The Civil Rights Act of 1964 had recently been passed, outlawing discrimination based on race. The Sugar Bowl had just taken place featuring a number of African American players, and no incidents of racism were reported. This isn't to say race relations were calm – far from it – but everything seemed to be in place for a 1965 AFL All-Star game without incident in New Orleans.
Fresh off an AFL Championship, 10 Bills were on the Eastern Division All-Star Team that year, including rookie defensive back Butch Byrd.
"I was very eager to go," Byrd said. "All these cabs were lined up in front of the airport [in New Orleans] and I walked out with my bag and went up to the first cab driver who was white, and he said he was on his break. I said, 'Ok, no problem.' I didn't think anything about it, to be honest. So I went to the second one, then the third one, and then this black cab driver came up to me and said, 'Are you looking for a cab?' and I said yes."
Byrd didn't realize it at the time, but his difficulty in hailing a cab on the first few tries was probably not a coincidence, and many of his African American teammates had already faced incredible discrimination upon their arrivals in New Orleans. Some received taxi rides to the wrong location and were forced to get out of the car; others couldn't get a taxi at all. And that wasn't the worst of it.
"One of the ballplayers was saying that a gun wasn't pulled on him, but as he tried to make his way into a restaurant, the guy pulled back his jacket and showed the gun and said, 'You're not allowed,'" recalled Byrd.
After "a ball" of a night out on the town with a few fellow All-Stars, Byrd received a phone call early the next morning from Bills teammate Ernie Warlick telling him to come to a meeting in an hour in the hotel's ballroom to decide whether or not they would play the game.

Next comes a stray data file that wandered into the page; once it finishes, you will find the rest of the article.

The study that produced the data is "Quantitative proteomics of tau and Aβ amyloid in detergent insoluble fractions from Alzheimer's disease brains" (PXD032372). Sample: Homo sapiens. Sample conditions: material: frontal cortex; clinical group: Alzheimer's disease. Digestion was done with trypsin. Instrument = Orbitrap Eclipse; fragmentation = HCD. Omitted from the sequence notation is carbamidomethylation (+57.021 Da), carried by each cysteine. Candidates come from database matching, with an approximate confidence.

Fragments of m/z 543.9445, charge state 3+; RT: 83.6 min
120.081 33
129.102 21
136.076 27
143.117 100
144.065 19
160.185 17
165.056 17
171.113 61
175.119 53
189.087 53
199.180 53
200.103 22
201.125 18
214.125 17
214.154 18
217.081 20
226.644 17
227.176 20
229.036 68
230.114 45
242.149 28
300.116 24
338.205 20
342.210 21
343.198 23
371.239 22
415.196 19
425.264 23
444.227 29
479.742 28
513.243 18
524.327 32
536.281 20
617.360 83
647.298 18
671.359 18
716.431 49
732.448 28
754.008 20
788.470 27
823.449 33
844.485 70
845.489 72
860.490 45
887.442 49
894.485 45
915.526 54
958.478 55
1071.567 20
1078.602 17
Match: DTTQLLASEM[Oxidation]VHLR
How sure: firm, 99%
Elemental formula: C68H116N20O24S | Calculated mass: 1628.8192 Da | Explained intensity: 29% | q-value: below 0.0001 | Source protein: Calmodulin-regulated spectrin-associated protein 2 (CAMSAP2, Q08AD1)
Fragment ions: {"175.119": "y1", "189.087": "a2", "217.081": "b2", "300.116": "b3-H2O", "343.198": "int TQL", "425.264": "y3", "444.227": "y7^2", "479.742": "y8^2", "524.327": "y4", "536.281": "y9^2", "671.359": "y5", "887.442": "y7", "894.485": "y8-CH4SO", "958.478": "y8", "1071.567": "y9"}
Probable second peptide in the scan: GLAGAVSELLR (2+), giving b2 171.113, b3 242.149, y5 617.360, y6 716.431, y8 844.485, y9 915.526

"I was taken aback," said Byrd. "I heard the stories but personally, nothing had happened to me. So I went to the meeting and I won't say every ballplayer was there, but the room was full, with white ballplayers and black ballplayers and a very emotional discussion was taking place."
As Byrd recalls, Ernie Ladd of the Chargers and notable Bill Cookie Gilchrist were leading the discussion amongst the African American players, and Ron Nix of the Chargers and another memorable figure in Bills history, Jack Kemp, were leading the discussion amongst the white players.
"All the white ballplayers wanted to play," said Byrd. "The black ballplayers didn't know which way they wanted to go but Ernie Ladd and Cookie were so loud and so strong in there ascendance that soon they began to sway the black ballplayers."
And Byrd? He wanted to play. He was coming off of a great rookie season and was thrilled to be included in a group of legendary football names at what would be his first of many All-Star games. But with Cookie at the helm, a decision was soon made.
"If you knew Cookie, he was very outgoing," said Byrd. "He had his thoughts. He was single-minded. Like he did many times during games, he just took over and said what he had to say and made it stick. He was a natural leader."
So the African American players gathered their luggage and headed back to the airport to return home that day, effectively initiating the boycott. They later found out the white players shortly followed suit.
"Ron Mix gave a little speech to the white ballplayers in the room and said, 'Guys, I want to play the game, however I respect what the black ballplayers are going through, so I'm not playing.' Then Jack said the same. So that turned the tide with the white ballplayers so none of them would play, because of the leadership of Mix and Jack."
Byrd landed in Buffalo and headed home to find his wife on the phone, getting word right at that moment that the All-Star game had been moved to Houston. He didn't even take his coat off and went right back to the airport.
The game went off without much to-do in Houston; the real history had already been made. The 1965 AFL All-Star game boycott was the first ever boycott of a professional sports game host city by the players themselves. At a time of widespread racial unrest and social indignity, the act transcended the sport.
"It didn't dawn on me until I read accounts in various newspapers and you could see what an event this really was," said Byrd. "We had to take a stand."